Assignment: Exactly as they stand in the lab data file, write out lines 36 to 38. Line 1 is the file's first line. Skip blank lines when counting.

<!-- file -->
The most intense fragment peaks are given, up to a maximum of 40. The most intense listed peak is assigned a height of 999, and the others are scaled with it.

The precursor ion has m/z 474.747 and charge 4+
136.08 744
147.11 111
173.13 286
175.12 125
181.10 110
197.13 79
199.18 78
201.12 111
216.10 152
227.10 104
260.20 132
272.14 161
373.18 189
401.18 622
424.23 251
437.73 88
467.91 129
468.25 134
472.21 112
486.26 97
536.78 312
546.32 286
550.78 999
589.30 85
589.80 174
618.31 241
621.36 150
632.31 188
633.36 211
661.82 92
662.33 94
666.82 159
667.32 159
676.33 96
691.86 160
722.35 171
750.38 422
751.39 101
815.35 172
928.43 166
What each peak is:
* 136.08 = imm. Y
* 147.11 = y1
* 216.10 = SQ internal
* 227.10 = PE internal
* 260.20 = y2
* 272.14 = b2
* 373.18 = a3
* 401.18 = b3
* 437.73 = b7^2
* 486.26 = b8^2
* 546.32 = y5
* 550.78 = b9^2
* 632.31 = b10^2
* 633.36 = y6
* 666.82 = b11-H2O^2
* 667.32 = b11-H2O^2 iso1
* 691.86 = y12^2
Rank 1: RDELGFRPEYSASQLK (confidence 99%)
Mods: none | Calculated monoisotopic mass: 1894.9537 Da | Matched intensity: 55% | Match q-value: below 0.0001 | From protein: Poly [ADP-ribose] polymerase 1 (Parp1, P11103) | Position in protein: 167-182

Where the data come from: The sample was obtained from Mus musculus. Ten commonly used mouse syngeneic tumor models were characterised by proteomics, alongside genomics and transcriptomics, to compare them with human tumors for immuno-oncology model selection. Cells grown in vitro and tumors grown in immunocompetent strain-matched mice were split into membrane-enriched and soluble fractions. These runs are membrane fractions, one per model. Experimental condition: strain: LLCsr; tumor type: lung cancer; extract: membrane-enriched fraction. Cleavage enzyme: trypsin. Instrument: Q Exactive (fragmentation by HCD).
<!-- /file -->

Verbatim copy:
676.33 96
691.86 160
722.35 171